But then she closes her eyes and thinks of his voice when he said it, the way he made eye contact with her as he said the word ‘you,’ the silence afterwards as if he was waiting for her to tell him she’d missed him too, and she knows it was personal. That it was the closest he’d ever come, either of them had ever come, to those three unspoken words. He must’ve been crushed that she looked away.

She rolls to her side, curls herself up into a ball and cries again. She doesn’t think she has the strength to go another round of will they/won’t they, and she thinks there must be someone else out there in this huge world with whom she could be happy. She knows she’ll always love him, but thinks there must be a way to make room in her heart for someone else as well. But there’s not; she knows because she’s tried.

She’s not sure how long she cries this time, but eventually she breaks out of her reverie and goes to the restroom to wash her face again before shuffling into the kitchen. She glances at the microwave. It’s almost nine and she hasn’t eaten since breakfast, but as she opens the fridge to look for something, her stomach churns and she closes it heads into the foyer to pick her purse up off the floor.

She sees that she’s missed three calls on her cell; one from Will, one from her mom, and one from a DC number she’s unfamiliar with. She has voicemail, so she walks to her couch and plops unceremoniously down into the inviting cushions and calls it. The first is from Will telling her not to bother coming back into the office. She figured he wouldn’t care. They’ve got nothing to do there anyway, it’s like they’re biding time till they can all leave. The second is from her mom, “just calling to check in.”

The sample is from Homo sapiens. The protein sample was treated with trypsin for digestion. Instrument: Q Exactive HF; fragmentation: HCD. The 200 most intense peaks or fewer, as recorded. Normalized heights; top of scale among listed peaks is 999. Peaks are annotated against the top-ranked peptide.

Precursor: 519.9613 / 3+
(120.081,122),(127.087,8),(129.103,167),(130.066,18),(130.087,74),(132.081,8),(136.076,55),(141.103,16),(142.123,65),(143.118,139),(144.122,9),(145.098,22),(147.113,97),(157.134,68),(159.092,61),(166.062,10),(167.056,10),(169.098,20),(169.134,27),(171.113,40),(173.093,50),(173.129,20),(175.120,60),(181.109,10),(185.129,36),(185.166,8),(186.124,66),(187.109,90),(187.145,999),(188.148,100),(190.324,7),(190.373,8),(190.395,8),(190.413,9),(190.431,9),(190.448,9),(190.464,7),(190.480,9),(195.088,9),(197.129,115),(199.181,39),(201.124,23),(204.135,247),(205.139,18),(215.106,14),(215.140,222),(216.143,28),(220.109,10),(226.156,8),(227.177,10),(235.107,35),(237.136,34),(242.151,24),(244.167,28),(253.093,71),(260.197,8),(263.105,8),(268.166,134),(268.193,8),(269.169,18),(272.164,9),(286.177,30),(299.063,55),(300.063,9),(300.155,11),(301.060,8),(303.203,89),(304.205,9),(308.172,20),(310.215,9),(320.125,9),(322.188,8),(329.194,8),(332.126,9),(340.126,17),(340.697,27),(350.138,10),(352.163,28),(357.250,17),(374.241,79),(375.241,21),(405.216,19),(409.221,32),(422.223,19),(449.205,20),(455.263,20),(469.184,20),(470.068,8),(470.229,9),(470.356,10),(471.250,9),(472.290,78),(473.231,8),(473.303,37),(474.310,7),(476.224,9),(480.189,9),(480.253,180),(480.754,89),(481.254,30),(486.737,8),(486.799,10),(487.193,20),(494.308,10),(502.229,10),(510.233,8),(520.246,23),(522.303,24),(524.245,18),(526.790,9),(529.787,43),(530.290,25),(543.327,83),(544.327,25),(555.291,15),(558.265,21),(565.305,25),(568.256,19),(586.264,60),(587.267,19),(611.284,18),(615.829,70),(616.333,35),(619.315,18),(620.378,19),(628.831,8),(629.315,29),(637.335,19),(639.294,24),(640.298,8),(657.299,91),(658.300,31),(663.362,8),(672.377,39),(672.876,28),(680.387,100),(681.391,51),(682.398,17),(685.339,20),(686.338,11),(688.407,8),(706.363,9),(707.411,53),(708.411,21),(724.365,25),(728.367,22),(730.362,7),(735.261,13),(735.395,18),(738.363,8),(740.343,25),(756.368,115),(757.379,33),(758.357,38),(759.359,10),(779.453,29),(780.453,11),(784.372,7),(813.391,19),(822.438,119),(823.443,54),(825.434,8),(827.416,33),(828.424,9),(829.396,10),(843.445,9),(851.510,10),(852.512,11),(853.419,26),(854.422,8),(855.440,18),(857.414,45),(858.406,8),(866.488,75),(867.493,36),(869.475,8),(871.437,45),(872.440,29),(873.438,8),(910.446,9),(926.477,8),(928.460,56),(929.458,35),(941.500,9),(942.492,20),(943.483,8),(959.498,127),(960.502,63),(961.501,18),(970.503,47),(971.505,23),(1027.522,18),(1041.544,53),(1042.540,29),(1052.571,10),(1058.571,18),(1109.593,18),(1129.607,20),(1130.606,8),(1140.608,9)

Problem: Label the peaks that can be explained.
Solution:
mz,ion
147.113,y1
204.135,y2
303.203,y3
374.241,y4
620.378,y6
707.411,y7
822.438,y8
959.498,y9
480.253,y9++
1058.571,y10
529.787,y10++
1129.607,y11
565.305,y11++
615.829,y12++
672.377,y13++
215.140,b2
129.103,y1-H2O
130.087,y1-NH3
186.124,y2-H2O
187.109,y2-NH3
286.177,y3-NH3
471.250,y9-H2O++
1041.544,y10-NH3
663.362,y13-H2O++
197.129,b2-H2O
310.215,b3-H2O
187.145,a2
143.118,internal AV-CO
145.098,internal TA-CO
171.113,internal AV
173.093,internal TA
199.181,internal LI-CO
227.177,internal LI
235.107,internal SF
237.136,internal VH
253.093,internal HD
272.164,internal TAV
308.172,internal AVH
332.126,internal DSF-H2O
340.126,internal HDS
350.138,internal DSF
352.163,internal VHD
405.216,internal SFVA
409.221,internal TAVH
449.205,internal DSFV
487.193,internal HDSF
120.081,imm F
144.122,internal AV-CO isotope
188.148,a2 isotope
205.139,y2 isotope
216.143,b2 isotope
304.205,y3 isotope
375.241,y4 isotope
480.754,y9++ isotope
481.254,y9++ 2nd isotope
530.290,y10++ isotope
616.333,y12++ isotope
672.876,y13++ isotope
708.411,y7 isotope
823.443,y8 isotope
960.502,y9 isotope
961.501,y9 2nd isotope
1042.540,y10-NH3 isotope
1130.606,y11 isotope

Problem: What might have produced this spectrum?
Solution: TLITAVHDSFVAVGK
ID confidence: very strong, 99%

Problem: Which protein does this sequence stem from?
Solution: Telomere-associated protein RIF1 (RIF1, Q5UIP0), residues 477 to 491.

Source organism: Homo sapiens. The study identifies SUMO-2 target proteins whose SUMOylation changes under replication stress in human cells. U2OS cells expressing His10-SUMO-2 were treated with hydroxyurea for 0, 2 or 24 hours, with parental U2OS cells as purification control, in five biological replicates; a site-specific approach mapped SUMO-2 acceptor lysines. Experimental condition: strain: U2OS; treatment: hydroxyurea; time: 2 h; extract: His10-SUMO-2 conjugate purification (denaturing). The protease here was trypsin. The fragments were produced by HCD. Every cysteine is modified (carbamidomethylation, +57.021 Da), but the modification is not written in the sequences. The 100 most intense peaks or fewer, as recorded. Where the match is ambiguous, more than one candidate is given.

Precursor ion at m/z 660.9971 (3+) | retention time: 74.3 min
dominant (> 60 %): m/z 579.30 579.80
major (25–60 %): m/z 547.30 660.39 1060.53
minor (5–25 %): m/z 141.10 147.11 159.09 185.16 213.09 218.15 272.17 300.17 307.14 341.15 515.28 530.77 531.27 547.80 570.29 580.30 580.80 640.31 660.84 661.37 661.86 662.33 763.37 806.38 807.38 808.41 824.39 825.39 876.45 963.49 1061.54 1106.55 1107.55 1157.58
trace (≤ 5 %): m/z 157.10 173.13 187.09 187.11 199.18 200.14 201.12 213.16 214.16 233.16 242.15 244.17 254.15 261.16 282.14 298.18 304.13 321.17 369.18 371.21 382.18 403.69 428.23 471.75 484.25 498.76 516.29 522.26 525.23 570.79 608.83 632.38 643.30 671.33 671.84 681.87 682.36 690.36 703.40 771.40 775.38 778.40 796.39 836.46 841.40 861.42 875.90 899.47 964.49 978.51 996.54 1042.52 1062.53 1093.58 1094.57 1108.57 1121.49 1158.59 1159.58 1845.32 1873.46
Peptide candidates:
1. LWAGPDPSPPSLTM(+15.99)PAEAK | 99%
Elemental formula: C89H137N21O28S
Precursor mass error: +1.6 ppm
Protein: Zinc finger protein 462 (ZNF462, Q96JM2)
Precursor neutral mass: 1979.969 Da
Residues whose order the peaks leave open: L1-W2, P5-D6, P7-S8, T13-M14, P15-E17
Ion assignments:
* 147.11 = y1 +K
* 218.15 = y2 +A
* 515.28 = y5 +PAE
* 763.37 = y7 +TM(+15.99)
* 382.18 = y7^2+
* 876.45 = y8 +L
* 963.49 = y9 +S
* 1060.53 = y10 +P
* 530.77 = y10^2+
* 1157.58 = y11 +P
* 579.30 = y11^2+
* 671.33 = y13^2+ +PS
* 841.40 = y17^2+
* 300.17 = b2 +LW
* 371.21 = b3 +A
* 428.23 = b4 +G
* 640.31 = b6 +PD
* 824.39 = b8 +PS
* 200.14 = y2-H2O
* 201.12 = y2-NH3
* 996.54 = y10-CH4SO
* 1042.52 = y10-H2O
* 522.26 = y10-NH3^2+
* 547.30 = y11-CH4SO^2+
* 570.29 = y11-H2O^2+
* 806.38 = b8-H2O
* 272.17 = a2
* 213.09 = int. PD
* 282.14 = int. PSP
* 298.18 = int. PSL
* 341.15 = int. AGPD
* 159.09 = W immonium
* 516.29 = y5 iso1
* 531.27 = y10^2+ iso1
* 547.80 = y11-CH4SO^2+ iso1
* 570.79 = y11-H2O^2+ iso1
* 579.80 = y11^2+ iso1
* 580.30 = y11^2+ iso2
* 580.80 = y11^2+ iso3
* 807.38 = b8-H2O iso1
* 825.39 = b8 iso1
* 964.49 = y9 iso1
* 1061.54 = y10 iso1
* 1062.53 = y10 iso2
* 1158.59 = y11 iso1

She hits seven, erasing the message and the third one starts. Her breath catches in her throat when she hears Josh’s voice. “Hi… I just wanted… I called your office and they said you wouldn’t be in the rest of the day and I just … God Donna, I never meant to…” His voice catches there and there’s a long pause before he finishes in almost a whisper. “I just wanted to make sure you’re ok.” His voice sounds broken and her tears start falling again.

She knows she should’ve known he couldn’t hire her. Wouldn’t hire her, whatever, she doesn’t have the strength to re-hash it anymore. But she’d heard Will countless times over the last few months say Josh was going too far to be able to hire him after they beat Santos. But… it’s Josh…and she thought that would be enough. So she went into his office and put him in a position where he’d have no choice but to crush her, and she didn’t have the right to do that. The look on his face… why would she do that to him, she wonders. He would never willingly hurt her, why would she force him to? Why would she put them both through that? She wonders briefly if she did it on purpose so she could find a way to hate him, but she shakes if off. She gave up trying to hate him ages ago.

The message clicks off and she hangs up, still holding the phone in her hand. She gets up and walks to the desk in the corner looking at her answering machine. There are no messages, but she’s missed two calls, one from her mom who always tries her home number first, and one from the same number on her cell phone. She figures it’s his new office number and saves it on the caller i.d.

She’s exhausted again, but she doubts she’ll be able to sleep. Still, she locks the doors and turns off the lights, then pads back into her bedroom and climbs underneath the covers. She turns on her side and notices she’s still holding her cell phone. It’s takes a half hour to get up the nerve, and even then she calls his house knowing very well he’s still at the office. But she has to tell him. She has to make sure he knows, so when his answering machine beeps she takes a deep breath and finds a way to leave the message. “I miss you too.”

Chapters: 1